Seth: Breakfast seems to be a meal that people make time for.  It is easier to make a stop before you get to work and find yourself busy until it is time to go home.  Breakfast is a simple meal and we hit the notes of comfort food, even in a small package.  I have noticed that our customers use us a back up plan if they don’t have time or ingredients for the morning meal.  Even with budget constraints in mind, we can still get somebody going in the morning with coffee and a biscuit for well under $5.  That puts us at a price point that is hard to beat, especially with the quality we offer.  When it comes to week vs. weekend trends, people like a little something sweet on the weekend and we sell a much greater number of the Hatteras (biscuit cinnamon roll) than on the weekdays.

FSW: What is it about breakfast that has fast food and other quick service restaurants so anxious to jump on the bandwagon?

Seth: Breakfast is simple from the ingredients to the prep and the packaging.  The margins should be favorable for the operator and providing quality AND volume is easy for the most part.

FSW: In your opinion, what makes a breakfast restaurant successful?

Seth: I equate success to a satisfied following that continues to expand.  We are constantly looking for better ways to do things at the shop to keep people happy and coming back on a regular basis.

FSW: What is your best selling menu item?

Seth: I’d say the classic egg, cheese, and meat combination is our best seller.

FSW: At your shop, you make a unique “biscuit of the day” every day. What has been the most successful biscuit of the day promotion you’ve tried so far?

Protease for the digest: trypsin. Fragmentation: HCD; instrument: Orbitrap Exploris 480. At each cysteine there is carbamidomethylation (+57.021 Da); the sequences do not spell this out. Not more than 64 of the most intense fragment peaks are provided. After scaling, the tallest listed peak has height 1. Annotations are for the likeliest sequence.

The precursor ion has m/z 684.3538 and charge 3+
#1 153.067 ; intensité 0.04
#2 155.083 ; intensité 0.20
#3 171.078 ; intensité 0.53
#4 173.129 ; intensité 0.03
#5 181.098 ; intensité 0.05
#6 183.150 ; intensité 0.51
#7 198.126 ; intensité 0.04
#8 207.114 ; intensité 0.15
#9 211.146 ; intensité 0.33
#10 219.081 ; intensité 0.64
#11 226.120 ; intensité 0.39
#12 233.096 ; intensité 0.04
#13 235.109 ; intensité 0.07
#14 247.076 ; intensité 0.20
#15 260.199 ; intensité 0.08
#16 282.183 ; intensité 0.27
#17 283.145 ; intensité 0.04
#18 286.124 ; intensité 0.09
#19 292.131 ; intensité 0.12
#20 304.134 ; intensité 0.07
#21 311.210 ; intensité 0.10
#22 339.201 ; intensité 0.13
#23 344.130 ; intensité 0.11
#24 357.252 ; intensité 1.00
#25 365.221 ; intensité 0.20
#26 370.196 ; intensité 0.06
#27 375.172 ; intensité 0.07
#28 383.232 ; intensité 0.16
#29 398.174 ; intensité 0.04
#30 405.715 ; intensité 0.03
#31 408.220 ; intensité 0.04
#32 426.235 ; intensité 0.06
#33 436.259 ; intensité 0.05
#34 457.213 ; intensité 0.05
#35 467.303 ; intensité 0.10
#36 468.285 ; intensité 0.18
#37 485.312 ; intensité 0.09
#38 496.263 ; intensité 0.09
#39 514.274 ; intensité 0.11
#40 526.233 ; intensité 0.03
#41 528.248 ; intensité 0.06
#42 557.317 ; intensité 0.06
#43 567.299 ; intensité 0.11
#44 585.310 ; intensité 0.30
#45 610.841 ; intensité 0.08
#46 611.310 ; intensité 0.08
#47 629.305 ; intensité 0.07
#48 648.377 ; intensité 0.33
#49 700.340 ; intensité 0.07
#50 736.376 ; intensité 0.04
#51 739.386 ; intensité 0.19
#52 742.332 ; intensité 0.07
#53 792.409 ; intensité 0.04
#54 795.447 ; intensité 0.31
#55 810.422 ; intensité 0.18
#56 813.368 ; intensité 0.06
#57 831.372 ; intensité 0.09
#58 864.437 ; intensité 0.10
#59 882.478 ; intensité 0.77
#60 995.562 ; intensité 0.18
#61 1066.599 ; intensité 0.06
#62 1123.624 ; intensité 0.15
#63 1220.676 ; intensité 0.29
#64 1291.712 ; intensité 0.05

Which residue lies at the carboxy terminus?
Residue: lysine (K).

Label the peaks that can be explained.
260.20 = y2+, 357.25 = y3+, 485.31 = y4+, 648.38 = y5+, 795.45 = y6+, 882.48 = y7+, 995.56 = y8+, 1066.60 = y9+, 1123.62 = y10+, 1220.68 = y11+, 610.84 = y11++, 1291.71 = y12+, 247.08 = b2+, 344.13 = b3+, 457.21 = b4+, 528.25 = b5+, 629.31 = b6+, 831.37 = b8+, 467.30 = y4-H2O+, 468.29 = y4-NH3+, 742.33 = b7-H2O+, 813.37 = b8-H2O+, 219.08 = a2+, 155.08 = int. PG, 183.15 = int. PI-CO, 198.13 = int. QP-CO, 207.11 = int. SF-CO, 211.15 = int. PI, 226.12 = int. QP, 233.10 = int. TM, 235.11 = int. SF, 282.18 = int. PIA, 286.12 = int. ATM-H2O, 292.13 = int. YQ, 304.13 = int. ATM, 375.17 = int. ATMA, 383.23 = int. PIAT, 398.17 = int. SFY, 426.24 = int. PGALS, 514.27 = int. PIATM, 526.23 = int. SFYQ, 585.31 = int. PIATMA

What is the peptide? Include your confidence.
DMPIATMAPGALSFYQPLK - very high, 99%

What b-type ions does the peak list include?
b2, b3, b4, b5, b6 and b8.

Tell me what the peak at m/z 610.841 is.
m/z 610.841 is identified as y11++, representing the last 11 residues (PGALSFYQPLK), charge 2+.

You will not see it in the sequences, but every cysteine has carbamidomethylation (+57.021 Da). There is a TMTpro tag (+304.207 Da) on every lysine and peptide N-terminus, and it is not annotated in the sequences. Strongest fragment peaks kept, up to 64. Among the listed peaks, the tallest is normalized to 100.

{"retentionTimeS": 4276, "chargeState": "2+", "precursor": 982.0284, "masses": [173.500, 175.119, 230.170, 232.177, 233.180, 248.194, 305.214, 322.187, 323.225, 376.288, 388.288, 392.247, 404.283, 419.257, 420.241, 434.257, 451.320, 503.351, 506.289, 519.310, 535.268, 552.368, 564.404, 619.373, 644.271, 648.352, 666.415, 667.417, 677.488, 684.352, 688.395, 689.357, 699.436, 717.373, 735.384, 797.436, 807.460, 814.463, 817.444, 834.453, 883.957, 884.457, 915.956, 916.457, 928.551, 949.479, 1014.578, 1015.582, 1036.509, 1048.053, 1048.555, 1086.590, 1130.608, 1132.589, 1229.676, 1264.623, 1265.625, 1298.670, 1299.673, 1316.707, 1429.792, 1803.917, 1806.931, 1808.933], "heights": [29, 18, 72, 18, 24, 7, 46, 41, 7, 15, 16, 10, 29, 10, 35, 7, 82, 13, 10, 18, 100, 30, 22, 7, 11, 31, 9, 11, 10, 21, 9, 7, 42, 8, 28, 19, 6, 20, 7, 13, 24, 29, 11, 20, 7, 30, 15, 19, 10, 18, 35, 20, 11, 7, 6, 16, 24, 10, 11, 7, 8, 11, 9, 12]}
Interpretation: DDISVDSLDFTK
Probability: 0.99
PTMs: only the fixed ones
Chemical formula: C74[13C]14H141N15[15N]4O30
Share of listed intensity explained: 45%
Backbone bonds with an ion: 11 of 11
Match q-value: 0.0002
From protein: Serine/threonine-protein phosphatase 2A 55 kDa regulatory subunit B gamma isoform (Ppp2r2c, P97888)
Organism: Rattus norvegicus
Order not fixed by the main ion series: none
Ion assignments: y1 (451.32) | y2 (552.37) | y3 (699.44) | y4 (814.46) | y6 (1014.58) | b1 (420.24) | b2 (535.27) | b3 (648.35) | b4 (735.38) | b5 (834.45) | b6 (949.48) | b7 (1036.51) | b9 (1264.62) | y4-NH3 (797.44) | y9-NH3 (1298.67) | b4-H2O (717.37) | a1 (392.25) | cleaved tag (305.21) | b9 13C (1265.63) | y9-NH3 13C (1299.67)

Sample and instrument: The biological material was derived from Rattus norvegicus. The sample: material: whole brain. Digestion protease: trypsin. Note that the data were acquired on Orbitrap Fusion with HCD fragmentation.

Seth: There are a few “winners” in the recipe book, but we get the most requests for the Maple Brown Sugar and the Jalapeno Cheddar biscuits of the day.  We’ve been shocked as well by some that went over better than expected, like the Ginger Ale biscuit.

FSW: Can we anticipate any changes to Rise & Shine’s menu in 2011?

Seth: I have a few North Carolina based tricks up my sleeve.  We added NC country ham to the menu back in October which has been very popular among those in the know and recent converts.

FSW: What is your favorite thing to eat for breakfast? And we won’t judge you if you say biscuits.

Seth: My usual breakfast is a two shot Americano, but if there is a biscuit in the batch that isn’t perfect, I do enjoy an egg and cheese biscuit!

There you have it, folks: breakfast trends from Rise & Shine’s Seth Rubin. To learn a little more about Seth and his biscuit business, check out the Rise & Shine profile at FoodServiceWarehouse.com. Then, go to the shop and grab a breakfast (or lunch) biscuit to try one for yourself!

FSW Staff FSW Staff (134 Posts)

The writing team at FoodServiceWarehouse is dedicated to bringing you the freshest tips, tricks and trends for your professional or home kitchen.